Determinants influencing youth engagement in agribusiness

With agribusiness gaining more attention in the domain of entrepreneurship development, small enterprises in agriculture run by youths can contribute significantly to economic growth, poverty reduction, and address the issue of youth unemployment across Africa.
Despite a growing concern on the lack of interest with agriculture amongst youths on the continent, engaging youths in agriculture has become a prominent topic and has risen in the development agenda. According to Larissa Nawo, a young researcher with the IITA-CARE project, agriculture which is the developing world’s single biggest source of employment plays a pivotal role in the economic development of Africa, and Cameroon in particular.
With the necessary support, policies, and infrastructure, small-scale agriculture practiced by youths in rural areas, can offer sustainable and productive alternative to the expansion of large‐scale, capital‐intensive, labor‐displacing corporate farming.
Following the IFAD-sponsored study carried out in the centre region of Cameroon, Larissa identified factors that drive choice for youths among the three common types of agribusiness models – plantations, commercial, and contract farming. According to the survey, the semi-urban and rural areas of Cameroon’s centre region show that, despite the gender, youths are mainly engaged in commercial farming rather than plantations or contract farming.
Also, the level of education – from primary school to tertiary, size and ownership of land – for inherited and rented land, has considerable influence on the youths’ decision to engage in plantations and contract farming. While gender and access to white collar employment have a negative and significant influence on youth’s decision to engage in agribusiness.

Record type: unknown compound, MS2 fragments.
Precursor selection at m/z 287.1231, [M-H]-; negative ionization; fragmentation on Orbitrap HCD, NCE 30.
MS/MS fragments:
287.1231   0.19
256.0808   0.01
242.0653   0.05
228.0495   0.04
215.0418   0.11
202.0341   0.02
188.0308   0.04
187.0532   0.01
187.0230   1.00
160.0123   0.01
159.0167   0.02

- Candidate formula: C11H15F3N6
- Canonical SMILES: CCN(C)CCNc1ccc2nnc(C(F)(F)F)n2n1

With the Covid-19 pandemic exacerbating youth unemployment across the globe, the shortage of decent work in low- and middle-income countries is a pressing global issue facing young people presently, hence, the study proffers several recommendations that can help policymakers create sustainable policies that will engender systems to initiate an enabling environment for youths to thrive in agribusiness.
According to Larissa, increasing youth female participation in agribusiness models can initiate inclusive growth and better results. While policies can be put in place to ensure market systems enable affordable or subsidized costs of agriculture tools and machines, amongst other things to encourage youths in agribusiness and plantation farming.
While the study also suggests the importance of encouraging financial institutions to lend greater percentage of their portfolio to youth agripreneurs through Public-Private Partnership schemes; education level had a significant impact on the annual revenue generated among the youths.
The IITA-CARE project is exploring ways to engage policymakers to adopt some of the recommendations being proffered by the research being carried out, as this will ensure youths become beneficiaries of a sustainable system that provides employment and reduce poverty.
With activities across 10 countries in Africa, the IITA is working with young researchers under the IFAD-sponsored Enhancing Capacity to Apply Research Evidence (CARE) in Policy for Youth Engagement in Agribusiness and Rural Economic Activities in Africa project, to seek and enhance the understanding of the poverty reduction and employment impact, including the factors influencing youth engagement in agribusiness and rural farm and non-farm economy.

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